This is what care looks like - Shellharbour says “No” to hoarding

Read This is what care looks like - Shellharbour says “No” to hoarding

Forget hoarding toilet paper: Shellharbour City Anglican Church is sharing staples with those in need.

Pooling their resources, members were able to provide bags of breakfast supplies and essential groceries to 28 families in their community – a source of comfort in an uncertain time. 

People are in complicated situations 

“It might be hard to see anything positive when Mum and Dad aren’t working, you don’t know when the next money is coming in and there’s only rice or pasta on the shelf,” says Paul, a member of Shellharbour City who works in a local high school and sees first-hand the difficulties some families are facing. 

“Most are working hard to make ends meet,” he says. “These kids come from very complicated family situations.” 

People dropped off food items and money at Shellharbour City church, where bags were packed and delivered to the local high school to be distributed.

This was an obvious way to love the community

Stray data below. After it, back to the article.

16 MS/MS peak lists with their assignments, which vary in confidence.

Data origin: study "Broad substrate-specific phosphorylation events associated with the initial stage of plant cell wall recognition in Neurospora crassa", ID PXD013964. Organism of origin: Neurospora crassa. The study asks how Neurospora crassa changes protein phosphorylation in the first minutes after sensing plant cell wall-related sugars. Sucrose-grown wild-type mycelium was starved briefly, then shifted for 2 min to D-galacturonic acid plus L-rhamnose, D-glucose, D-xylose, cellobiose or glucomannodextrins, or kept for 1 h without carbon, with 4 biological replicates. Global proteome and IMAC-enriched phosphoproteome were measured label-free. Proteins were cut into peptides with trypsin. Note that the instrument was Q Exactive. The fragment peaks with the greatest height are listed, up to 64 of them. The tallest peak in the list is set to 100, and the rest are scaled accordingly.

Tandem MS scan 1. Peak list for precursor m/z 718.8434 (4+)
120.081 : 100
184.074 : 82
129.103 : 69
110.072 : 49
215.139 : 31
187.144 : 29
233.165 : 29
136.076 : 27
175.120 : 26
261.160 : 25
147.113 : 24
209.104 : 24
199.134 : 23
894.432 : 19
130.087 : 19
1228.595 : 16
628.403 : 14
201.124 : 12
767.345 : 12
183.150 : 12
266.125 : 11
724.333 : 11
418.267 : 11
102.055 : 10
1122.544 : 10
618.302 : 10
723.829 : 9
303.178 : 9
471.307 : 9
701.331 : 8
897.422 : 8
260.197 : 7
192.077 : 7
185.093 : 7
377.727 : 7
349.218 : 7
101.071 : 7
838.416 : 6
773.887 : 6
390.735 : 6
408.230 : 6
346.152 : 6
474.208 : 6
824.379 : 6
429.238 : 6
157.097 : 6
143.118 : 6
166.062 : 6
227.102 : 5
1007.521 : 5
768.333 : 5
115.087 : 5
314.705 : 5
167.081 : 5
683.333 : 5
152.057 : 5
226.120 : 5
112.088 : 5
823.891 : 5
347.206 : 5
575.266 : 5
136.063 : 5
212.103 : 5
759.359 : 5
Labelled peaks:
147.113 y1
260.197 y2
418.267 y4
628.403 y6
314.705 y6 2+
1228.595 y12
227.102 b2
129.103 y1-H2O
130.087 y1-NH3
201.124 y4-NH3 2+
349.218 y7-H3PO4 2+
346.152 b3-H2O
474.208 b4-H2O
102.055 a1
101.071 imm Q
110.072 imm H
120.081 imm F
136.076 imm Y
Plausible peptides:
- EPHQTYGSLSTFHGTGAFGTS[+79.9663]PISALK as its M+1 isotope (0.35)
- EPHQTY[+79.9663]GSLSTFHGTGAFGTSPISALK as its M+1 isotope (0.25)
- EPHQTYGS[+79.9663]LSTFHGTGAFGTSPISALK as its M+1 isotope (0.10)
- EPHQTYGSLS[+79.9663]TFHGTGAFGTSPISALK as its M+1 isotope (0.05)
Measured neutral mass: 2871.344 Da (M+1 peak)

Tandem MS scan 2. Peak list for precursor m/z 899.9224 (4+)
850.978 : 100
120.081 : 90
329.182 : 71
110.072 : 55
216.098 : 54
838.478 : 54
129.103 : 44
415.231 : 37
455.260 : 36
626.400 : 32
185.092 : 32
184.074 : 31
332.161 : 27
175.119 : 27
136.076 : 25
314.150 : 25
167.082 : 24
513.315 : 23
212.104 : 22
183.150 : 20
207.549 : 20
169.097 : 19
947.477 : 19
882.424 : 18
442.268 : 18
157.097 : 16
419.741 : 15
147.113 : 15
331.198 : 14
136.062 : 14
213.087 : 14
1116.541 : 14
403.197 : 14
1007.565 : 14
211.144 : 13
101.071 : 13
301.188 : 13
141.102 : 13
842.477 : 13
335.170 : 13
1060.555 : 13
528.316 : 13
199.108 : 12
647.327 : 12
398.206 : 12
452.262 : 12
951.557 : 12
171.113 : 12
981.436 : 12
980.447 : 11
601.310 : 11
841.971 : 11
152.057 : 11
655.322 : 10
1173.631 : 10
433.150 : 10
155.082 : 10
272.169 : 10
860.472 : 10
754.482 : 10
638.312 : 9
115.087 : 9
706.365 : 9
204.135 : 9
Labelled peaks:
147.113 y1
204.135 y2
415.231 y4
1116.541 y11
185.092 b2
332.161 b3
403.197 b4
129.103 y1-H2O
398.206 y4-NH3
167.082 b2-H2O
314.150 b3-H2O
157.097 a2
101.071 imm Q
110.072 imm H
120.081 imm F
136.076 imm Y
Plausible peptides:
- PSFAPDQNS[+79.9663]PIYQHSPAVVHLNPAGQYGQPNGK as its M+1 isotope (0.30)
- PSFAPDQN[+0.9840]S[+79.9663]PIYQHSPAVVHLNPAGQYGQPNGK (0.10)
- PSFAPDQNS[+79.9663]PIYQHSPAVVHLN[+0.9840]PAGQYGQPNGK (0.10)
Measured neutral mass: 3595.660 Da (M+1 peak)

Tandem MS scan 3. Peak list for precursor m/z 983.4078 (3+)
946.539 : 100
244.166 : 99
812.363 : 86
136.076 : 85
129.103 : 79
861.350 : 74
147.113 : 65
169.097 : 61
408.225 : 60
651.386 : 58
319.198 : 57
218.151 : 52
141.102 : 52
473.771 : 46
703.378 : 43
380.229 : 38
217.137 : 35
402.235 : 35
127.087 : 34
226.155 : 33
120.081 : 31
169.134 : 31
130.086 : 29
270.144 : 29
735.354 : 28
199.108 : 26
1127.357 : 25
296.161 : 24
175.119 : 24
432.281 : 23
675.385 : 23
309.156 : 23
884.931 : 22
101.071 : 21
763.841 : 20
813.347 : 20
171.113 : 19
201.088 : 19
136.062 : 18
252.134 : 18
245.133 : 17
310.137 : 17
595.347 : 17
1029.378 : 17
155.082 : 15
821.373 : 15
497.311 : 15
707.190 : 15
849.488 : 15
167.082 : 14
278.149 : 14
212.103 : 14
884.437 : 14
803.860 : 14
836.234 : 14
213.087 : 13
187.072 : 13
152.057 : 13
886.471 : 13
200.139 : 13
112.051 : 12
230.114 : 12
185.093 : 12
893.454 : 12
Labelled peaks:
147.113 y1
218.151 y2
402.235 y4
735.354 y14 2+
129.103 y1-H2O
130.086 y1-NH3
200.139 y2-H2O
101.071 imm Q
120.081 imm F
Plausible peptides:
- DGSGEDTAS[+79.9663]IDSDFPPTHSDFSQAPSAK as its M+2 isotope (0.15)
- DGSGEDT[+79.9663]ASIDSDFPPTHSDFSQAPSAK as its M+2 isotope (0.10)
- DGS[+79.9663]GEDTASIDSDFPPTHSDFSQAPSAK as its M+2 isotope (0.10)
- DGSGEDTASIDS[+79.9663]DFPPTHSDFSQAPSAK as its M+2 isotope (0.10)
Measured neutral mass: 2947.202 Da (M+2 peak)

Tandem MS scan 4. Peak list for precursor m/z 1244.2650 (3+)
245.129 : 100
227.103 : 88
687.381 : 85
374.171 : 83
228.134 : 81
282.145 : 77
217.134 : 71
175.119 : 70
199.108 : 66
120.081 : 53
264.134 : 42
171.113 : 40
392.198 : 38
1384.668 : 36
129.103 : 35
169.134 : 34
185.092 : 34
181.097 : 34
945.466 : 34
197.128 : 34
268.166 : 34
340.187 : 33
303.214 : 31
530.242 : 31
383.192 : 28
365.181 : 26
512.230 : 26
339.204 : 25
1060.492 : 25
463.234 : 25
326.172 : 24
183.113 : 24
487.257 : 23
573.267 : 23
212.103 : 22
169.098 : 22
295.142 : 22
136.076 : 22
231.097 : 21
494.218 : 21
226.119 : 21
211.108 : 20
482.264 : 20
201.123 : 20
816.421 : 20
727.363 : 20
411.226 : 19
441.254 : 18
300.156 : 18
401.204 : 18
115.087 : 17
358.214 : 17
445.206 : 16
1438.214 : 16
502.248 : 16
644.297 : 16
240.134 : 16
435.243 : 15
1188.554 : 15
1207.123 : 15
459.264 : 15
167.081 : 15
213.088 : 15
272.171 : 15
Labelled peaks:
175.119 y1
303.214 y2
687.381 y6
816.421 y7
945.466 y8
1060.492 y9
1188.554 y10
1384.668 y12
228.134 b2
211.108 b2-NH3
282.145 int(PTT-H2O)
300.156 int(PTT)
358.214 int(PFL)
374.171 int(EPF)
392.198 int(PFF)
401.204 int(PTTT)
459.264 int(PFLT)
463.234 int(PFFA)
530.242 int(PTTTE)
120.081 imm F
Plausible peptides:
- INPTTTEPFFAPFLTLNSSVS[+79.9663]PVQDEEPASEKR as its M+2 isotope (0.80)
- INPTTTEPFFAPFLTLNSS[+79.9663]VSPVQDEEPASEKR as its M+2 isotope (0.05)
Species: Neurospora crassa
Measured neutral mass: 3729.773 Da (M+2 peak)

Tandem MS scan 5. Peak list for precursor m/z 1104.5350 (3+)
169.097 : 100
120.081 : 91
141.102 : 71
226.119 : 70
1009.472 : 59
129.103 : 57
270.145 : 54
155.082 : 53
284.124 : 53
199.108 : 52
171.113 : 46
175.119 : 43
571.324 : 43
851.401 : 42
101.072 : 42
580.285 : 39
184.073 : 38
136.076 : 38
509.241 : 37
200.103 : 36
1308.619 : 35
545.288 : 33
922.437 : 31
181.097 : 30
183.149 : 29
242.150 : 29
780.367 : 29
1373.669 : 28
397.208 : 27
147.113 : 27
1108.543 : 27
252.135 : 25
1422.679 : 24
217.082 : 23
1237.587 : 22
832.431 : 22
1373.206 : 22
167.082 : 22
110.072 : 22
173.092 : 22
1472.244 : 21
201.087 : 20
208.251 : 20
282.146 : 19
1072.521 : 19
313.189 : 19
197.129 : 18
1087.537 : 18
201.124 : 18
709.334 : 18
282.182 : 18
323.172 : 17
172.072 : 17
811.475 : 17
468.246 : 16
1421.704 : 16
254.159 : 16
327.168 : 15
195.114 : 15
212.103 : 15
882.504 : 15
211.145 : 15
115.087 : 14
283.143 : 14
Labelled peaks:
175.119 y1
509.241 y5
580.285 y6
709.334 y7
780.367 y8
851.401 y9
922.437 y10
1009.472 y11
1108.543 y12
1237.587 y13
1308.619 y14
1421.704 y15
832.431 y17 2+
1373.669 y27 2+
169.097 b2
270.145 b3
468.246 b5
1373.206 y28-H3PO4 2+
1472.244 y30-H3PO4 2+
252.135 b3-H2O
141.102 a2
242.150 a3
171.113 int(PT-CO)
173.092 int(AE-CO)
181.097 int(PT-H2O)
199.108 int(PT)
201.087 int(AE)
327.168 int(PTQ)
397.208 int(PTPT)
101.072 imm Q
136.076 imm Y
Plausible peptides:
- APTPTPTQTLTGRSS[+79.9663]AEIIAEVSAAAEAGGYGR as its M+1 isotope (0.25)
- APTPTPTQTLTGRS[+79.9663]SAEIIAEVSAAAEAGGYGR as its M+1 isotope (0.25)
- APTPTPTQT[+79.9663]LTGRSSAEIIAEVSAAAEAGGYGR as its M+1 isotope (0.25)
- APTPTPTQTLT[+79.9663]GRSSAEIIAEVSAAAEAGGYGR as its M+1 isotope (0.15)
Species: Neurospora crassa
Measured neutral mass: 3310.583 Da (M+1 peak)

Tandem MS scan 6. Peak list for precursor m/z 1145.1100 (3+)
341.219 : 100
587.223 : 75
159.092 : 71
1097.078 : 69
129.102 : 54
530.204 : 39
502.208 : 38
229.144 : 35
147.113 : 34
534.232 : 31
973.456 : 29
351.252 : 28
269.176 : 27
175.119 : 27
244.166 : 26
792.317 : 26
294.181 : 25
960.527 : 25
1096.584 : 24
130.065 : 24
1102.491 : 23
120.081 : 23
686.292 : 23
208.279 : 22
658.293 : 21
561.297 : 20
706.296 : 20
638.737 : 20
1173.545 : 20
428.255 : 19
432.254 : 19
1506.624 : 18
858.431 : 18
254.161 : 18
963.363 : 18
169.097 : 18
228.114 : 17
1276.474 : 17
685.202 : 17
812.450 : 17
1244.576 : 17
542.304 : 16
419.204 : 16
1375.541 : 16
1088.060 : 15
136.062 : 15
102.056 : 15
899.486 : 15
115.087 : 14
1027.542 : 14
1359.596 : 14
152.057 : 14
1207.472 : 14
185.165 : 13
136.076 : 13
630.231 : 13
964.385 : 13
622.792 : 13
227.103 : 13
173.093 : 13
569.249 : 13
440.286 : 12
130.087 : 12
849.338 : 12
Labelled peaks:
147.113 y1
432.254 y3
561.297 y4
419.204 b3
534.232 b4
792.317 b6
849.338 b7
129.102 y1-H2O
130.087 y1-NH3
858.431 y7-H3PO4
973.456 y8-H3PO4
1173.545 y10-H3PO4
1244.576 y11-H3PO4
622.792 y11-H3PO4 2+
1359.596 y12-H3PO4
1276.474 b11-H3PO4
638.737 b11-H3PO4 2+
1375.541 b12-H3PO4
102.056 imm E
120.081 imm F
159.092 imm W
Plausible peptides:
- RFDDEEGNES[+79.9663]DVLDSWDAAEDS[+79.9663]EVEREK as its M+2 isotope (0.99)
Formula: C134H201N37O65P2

Senior minister the Rev Jon Thorpe says it was an extension of existing measures the parish uses to serve the area.

“We already do a community pantry with Anglicare, so this seemed like another obvious opportunity to care for people,” he says. 

 
Many Church parishes have Anglicare Community pantries which offer food to community members. You can read more about how Anglicare is continuing to care for our communities here. 

“We collected from church members, but we also put it on the local community Facebook pages. Some people weren’t connected to our church but were looking for an opportunity to contribute positively [with] donated goods. It’s part of what we are known for in our community, for trying to support people practically.”

“If the food bag helps someone to know Jesus, far out! How cool would that be?”

Mr Thorpe says that, in practical terms, people are anxious and fearful, and the most important prayer Christians can pray right now is for people to see “how Jesus brings hope and comfort in these uncertain times”. 

“That’s the biggest thing, but we also pray for the practical day-to-day realities – for food and emotional support to be able to carry through this really difficult time. It’s just one way that we can be salt and light.” 

Adds Paul: “I’ve never had a personal experience of being short on food, but my motivation is to hopefully one day see people become Christians. If the food bag helps someone to know Jesus, far out! How cool would that be?”

 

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